Over the last year, Ethiopia has undertaken unprecedented economic and political reforms. The new Ethiopian government, led by Prime Minister (PM) Abiy Ahmed, who was sworn in on April 2, 2018, announced at the outset its plan to democratize the country, reform the economy, and increase private sector participation. Early in his tenure, PM Abiy addressed some of the public’s numerous longstanding grievances, including: ending the State of Emergency imposed by the government prior to his ascension; closing a notorious detention center; releasing thousands of detained individuals; restoring mobile internet throughout the country; retiring members of the political “old guard,” who were perceived as in the way of reform; and, reframing the government’s posture towards opposition parties.
On the economic front, the new administration is working to partially or wholly privatize major state-owned enterprises (SOEs) in the telecom, aviation, power, sugar, railway, and industrial parks sectors. In addition, the Government of Ethiopia (GOE) lifted a restriction on the logistics sector and enacted a law that allows Public Private Partnerships (PPP) to gradually open up some sectors of the economy to foreign investors. Ethiopia’s rapprochement with Eritrea could possibly open up alternative ports for trade. Furthermore, the country recently ratified the African Continental Free Trade Area Agreement and eased visa requirements for African Union member countries with the goal of enhancing regional trade and tourism and attracting foreign direct investment (FDI). The GOE announced its commitment to modernize the financial sector, improve the ease of doing business, and enhance macroeconomic and fiscal management.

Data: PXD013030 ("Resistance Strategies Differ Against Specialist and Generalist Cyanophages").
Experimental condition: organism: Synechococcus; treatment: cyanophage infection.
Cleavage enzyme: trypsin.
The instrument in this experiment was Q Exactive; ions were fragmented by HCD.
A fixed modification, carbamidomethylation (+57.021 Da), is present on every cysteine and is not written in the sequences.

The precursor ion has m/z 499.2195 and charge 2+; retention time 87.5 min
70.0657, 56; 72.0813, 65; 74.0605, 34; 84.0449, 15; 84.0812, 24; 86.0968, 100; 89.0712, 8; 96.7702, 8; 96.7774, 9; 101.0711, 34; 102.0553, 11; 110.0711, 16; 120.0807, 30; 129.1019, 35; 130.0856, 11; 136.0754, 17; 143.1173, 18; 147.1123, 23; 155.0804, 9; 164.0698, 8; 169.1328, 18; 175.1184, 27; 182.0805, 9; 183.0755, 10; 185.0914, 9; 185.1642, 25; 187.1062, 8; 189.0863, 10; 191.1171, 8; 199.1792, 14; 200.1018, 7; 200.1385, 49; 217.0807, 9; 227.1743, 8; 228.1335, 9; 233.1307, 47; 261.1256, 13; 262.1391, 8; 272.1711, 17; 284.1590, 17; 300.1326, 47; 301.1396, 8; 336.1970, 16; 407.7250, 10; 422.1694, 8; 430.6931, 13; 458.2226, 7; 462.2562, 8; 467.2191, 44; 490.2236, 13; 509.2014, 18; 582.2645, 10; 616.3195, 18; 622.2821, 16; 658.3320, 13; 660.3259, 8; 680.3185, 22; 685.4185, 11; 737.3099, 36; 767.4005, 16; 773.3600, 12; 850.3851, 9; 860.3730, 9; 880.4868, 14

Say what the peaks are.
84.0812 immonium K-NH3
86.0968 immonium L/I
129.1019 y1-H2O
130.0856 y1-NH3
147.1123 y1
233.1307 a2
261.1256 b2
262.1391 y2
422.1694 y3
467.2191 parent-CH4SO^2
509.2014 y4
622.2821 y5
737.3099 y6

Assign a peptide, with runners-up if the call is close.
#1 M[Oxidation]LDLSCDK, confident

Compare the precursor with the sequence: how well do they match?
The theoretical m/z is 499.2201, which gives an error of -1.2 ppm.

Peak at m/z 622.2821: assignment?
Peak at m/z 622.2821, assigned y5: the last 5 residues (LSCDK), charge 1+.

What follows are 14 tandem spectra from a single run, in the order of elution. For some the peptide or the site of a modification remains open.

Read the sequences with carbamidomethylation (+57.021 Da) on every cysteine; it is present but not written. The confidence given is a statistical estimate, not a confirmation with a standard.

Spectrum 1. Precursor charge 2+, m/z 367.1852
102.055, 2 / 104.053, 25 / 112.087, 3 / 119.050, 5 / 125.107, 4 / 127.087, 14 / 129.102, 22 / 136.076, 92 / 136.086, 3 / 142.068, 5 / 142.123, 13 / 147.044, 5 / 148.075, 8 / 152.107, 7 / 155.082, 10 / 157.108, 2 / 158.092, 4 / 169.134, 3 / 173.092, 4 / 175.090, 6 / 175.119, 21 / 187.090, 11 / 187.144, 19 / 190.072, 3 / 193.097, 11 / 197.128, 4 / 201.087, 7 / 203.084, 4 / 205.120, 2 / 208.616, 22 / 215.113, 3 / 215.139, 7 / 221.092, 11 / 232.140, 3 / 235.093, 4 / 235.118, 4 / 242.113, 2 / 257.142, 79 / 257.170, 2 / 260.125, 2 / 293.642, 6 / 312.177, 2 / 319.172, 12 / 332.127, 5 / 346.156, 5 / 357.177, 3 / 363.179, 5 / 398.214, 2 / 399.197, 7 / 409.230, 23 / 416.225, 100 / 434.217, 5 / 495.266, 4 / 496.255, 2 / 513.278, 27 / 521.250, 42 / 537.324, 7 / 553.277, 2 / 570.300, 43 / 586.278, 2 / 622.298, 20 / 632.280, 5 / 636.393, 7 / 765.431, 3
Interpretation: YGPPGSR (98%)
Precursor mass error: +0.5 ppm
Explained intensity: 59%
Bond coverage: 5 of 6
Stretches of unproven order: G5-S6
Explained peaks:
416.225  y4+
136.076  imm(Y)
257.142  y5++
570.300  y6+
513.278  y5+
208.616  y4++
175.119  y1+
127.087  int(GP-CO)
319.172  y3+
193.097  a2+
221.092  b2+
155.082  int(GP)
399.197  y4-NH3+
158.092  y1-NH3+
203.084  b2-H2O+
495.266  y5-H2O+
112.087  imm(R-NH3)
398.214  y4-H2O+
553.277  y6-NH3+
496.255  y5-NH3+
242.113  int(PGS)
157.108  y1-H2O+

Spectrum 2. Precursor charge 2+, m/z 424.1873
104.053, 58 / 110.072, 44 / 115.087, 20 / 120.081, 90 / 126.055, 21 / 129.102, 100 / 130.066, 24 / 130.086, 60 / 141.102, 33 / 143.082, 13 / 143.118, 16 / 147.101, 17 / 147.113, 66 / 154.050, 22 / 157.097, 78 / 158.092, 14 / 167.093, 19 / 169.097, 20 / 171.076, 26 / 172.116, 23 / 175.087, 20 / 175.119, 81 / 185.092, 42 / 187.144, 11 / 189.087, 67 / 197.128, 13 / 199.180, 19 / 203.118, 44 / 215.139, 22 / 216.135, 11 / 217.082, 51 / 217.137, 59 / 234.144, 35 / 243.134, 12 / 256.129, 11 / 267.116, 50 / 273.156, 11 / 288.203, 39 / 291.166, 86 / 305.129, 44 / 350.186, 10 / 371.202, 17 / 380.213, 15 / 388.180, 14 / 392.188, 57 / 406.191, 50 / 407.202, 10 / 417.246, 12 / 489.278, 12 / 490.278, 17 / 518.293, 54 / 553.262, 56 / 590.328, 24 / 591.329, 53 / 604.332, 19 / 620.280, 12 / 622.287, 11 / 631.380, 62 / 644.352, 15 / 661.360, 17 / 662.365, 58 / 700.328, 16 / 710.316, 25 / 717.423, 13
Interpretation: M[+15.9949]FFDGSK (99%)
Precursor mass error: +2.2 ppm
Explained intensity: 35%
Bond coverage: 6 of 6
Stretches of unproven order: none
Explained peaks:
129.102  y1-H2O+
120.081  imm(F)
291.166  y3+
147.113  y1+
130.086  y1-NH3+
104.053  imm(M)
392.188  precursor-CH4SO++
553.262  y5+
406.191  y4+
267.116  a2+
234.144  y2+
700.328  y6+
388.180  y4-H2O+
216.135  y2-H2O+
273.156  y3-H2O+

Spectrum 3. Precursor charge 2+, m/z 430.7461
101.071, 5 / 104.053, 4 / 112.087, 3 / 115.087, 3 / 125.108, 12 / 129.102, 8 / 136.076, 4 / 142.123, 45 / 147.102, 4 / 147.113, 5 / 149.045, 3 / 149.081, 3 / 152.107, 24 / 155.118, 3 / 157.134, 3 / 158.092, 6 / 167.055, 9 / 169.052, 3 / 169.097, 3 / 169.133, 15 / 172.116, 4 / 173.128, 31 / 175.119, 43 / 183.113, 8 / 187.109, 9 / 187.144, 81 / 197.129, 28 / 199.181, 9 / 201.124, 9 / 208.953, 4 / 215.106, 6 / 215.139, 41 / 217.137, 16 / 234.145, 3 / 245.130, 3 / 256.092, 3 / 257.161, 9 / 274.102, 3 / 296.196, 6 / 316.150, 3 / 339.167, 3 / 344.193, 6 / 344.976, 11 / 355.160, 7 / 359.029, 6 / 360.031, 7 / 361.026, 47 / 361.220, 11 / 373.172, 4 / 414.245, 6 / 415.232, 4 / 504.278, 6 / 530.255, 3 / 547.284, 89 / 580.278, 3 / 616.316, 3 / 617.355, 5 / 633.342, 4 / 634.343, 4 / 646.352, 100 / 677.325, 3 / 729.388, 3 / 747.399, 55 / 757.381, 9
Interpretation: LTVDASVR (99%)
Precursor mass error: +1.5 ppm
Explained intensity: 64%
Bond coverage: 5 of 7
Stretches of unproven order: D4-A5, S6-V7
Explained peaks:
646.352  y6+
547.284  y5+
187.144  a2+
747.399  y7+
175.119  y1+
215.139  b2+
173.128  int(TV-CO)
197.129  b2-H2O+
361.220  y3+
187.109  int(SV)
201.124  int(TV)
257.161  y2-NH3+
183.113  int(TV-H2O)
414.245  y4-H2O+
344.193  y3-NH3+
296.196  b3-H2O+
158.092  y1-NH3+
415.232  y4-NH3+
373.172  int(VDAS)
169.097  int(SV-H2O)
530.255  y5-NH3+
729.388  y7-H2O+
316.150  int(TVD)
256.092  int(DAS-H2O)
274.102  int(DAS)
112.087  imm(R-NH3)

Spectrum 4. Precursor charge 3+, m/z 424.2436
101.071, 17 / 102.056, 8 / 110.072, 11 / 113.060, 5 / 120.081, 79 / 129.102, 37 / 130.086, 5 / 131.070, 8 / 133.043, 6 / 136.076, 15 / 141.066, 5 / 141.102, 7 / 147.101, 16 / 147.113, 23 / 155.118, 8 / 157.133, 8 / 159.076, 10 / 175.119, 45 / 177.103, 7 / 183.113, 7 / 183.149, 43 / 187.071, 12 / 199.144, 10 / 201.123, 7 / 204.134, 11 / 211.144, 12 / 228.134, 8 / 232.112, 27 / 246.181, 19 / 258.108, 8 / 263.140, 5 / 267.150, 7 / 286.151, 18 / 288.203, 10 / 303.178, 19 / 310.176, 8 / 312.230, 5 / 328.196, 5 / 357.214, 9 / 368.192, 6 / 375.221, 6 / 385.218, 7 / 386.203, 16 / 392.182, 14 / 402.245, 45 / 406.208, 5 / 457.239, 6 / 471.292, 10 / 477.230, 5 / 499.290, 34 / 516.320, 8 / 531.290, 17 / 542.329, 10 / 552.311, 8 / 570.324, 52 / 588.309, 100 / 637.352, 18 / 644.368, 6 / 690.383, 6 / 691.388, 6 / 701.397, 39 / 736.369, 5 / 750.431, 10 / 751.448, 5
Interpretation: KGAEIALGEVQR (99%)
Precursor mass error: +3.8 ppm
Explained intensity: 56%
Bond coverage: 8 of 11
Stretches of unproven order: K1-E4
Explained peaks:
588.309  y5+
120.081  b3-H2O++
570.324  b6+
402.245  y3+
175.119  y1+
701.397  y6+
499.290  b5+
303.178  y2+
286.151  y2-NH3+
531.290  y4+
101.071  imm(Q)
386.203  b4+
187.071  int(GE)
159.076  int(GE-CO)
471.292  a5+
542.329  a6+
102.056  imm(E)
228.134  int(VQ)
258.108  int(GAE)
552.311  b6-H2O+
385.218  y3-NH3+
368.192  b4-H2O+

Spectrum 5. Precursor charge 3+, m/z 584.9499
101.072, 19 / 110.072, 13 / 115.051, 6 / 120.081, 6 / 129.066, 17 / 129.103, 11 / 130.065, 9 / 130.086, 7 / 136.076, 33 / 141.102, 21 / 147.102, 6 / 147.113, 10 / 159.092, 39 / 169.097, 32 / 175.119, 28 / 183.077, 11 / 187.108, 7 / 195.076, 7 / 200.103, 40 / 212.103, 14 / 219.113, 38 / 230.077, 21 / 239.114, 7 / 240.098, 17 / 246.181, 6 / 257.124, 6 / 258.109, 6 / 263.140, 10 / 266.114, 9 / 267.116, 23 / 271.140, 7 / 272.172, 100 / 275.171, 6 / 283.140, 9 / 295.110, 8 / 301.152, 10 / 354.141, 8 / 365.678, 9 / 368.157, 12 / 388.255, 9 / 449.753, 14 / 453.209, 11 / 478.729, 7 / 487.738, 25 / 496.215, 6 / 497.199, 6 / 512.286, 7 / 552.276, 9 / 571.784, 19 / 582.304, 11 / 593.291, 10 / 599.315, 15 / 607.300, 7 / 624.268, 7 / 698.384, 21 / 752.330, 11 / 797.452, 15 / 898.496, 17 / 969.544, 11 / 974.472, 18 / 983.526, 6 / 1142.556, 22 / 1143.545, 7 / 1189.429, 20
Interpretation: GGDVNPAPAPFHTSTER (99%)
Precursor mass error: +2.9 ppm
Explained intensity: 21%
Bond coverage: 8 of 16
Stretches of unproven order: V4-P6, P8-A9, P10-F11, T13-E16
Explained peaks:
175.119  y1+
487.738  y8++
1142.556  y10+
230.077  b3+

Ethiopia’s economy is currently in transition. Coming off a decade of double-digit growth, fueled primarily by public infrastructure projects funded through debt, the GOE has tightened its belt, reducing inefficient government expenditures, putting a moratorium on most new government mega-projects, and attempting to get its accounts in order at bloated state-owned enterprises (SOEs). The IMF put the growth of the Ethiopian economy at 7.7 percent for FY2017/18 and is projecting an 8.5 percent annual growth rate for the medium term. Ethiopia is the second most populous country in Africa after Nigeria, with a population of over 100 million, approximately two-thirds of whom are under age 30. Low-cost labor, a national airline with 105 passenger connections, and growing consumer markets are key elements attracting foreign investment.
Ethiopia’s imports in the last year have experienced a slight decline in large part due to a reduction in public investment programs and a dire foreign exchange shortage. Distressingly, export performance remains weak, declining due to falling primary commodity prices and an overvalued exchange rate. The acute foreign exchange shortage (the Ethiopian birr is not a freely convertible currency) and the absence of capital markets are choking private sector growth. Companies often face long lead-times importing goods and dispatching exports due to logistical bottlenecks, high land-transportation costs, and bureaucratic delays. Ethiopia is not a signatory of major intellectual property rights treaties.